decorated initial 'U' nlike the stationary political poems, these poems do show development. Anyone who reads through the poems chronologically up to about “Edwin Morris” or “The Golden Year” (both most likely written in 1839) will, I think, notice a steady improvement. From that point on, there is a decline that is just as steady, until one reaches the level of “Happy” or “Charity” (written between 1888 and 1890), exercises so perfunctory they seem to parody themselves. I do not pretend to know why such a curious decline took place: it may be that Tennyson lost interest in the form, did not need the therapy so much, learned to produce these popular things mechanically, or was simply draining off the sentimentality from the great, tough, and unsentimental Idylls he was writing at the same time. All of these reasons seem possible and none is very convincing. What is more interesting is the initial improvement, the movement through 1842 toward greater compression, subtlety, and obliquity. Though Tennyson begins with a very loose joining of pastoral, ballad, and novelistic traditions, for a brief time he achieves some minor but quite definite triumphs. This development also suggests that the domestic idyls are, on the whole, much more complex and [222/223] interesting than the political poems, which in motive and function (that is, psychological function) they perhaps resemble. The fact is that the domestic idyls are more than simple therapy; they touch on, and now and then join with, Tennyson's quite genuine apprehension of comedy, an apprehension which at the time was not being expressed in the major poems.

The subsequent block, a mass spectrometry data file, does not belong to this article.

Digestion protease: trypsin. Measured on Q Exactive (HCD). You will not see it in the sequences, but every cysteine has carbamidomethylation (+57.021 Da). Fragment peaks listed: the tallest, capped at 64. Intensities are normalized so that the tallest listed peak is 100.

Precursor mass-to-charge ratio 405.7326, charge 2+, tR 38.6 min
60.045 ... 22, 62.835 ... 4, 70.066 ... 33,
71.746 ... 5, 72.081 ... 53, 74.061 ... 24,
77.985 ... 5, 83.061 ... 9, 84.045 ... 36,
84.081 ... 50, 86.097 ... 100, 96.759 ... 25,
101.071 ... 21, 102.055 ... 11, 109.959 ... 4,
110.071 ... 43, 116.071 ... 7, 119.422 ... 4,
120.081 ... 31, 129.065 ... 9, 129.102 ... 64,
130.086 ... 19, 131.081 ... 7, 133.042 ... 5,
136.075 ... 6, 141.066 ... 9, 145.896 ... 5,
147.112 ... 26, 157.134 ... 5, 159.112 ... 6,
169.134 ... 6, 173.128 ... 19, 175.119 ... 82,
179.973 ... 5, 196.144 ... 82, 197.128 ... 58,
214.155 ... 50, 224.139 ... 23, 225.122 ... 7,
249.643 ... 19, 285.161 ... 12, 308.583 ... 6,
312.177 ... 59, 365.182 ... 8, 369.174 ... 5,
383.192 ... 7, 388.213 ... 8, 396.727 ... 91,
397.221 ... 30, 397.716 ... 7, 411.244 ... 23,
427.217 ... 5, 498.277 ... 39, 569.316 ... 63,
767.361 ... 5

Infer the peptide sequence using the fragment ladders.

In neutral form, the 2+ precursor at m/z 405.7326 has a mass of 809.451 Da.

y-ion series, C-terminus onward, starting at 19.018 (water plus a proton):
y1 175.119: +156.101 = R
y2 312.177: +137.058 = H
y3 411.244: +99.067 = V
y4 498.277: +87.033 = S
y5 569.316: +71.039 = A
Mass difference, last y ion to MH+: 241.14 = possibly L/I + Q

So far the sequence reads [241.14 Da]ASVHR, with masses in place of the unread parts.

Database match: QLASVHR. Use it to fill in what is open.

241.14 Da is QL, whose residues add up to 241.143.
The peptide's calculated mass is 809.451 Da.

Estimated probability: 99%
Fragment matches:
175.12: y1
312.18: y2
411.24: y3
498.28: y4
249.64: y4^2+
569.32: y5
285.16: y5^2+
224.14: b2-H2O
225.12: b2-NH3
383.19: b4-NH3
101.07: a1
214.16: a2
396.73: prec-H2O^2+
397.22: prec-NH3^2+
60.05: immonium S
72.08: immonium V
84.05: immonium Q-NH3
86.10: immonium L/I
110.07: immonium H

The earliest domestic idyls are so diffuse that diffusion seems to be their very essence. Some are vaguely happy, some are. vaguely sad; but they seem anxious to avoid raising any emotion at all which is sharpened or defined. They induce -or strive to induce -a pleasant sort of murky warmth that is much the same whether the subject is death or a picnic. They work by establishing a heightened mood through a dramatic event, and then gradually taking the edge off that mood by repetition, long digressions, gentle and ornate embellishments. One can see this diffusive process very clearly at work in the early and popular “The May Queen.” The potential harshness of the poem's reversal, from the girl's confident expectation of life in May to her equally confident expectation of death in December, is oddly muted by the long final section entitled “Conclusion.“